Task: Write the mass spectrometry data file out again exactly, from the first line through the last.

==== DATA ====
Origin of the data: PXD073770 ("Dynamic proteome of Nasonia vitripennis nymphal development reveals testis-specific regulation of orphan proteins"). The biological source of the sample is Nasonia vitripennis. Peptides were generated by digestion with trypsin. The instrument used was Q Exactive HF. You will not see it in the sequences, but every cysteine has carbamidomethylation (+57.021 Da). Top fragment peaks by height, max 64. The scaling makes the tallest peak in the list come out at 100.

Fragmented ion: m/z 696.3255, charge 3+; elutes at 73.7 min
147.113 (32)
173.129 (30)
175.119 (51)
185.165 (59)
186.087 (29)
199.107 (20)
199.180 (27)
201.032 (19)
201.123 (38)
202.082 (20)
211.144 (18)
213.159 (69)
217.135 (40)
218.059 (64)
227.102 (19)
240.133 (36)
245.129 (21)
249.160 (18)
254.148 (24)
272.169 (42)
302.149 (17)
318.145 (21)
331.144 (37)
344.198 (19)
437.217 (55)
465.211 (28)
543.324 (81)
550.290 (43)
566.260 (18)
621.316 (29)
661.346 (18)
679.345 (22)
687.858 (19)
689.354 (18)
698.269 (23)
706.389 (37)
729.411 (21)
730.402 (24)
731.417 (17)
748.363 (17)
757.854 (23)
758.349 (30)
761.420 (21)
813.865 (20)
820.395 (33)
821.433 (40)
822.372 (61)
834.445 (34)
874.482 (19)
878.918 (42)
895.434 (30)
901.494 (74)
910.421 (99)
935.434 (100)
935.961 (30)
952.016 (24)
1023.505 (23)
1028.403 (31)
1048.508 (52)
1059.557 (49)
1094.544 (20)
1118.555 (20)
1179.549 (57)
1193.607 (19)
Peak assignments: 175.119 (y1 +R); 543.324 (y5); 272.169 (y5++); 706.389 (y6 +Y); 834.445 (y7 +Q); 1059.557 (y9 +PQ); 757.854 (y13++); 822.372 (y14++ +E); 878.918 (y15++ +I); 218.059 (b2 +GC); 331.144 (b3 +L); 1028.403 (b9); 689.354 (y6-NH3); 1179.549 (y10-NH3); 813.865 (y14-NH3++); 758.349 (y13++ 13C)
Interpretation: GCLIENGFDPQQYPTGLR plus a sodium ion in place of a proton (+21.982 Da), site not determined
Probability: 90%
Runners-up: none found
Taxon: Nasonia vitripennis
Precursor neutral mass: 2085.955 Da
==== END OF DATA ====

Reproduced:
Origin of the data: PXD073770 ("Dynamic proteome of Nasonia vitripennis nymphal development reveals testis-specific regulation of orphan proteins"). The biological source of the sample is Nasonia vitripennis. Peptides were generated by digestion with trypsin. The instrument used was Q Exactive HF. You will not see it in the sequences, but every cysteine has carbamidomethylation (+57.021 Da). Top fragment peaks by height, max 64. The scaling makes the tallest peak in the list come out at 100.

Fragmented ion: m/z 696.3255, charge 3+; elutes at 73.7 min
147.113 (32)
173.129 (30)
175.119 (51)
185.165 (59)
186.087 (29)
199.107 (20)
199.180 (27)
201.032 (19)
201.123 (38)
202.082 (20)
211.144 (18)
213.159 (69)
217.135 (40)
218.059 (64)
227.102 (19)
240.133 (36)
245.129 (21)
249.160 (18)
254.148 (24)
272.169 (42)
302.149 (17)
318.145 (21)
331.144 (37)
344.198 (19)
437.217 (55)
465.211 (28)
543.324 (81)
550.290 (43)
566.260 (18)
621.316 (29)
661.346 (18)
679.345 (22)
687.858 (19)
689.354 (18)
698.269 (23)
706.389 (37)
729.411 (21)
730.402 (24)
731.417 (17)
748.363 (17)
757.854 (23)
758.349 (30)
761.420 (21)
813.865 (20)
820.395 (33)
821.433 (40)
822.372 (61)
834.445 (34)
874.482 (19)
878.918 (42)
895.434 (30)
901.494 (74)
910.421 (99)
935.434 (100)
935.961 (30)
952.016 (24)
1023.505 (23)
1028.403 (31)
1048.508 (52)
1059.557 (49)
1094.544 (20)
1118.555 (20)
1179.549 (57)
1193.607 (19)
Peak assignments: 175.119 (y1 +R); 543.324 (y5); 272.169 (y5++); 706.389 (y6 +Y); 834.445 (y7 +Q); 1059.557 (y9 +PQ); 757.854 (y13++); 822.372 (y14++ +E); 878.918 (y15++ +I); 218.059 (b2 +GC); 331.144 (b3 +L); 1028.403 (b9); 689.354 (y6-NH3); 1179.549 (y10-NH3); 813.865 (y14-NH3++); 758.349 (y13++ 13C)
Interpretation: GCLIENGFDPQQYPTGLR plus a sodium ion in place of a proton (+21.982 Da), site not determined
Probability: 90%
Runners-up: none found
Taxon: Nasonia vitripennis
Precursor neutral mass: 2085.955 Da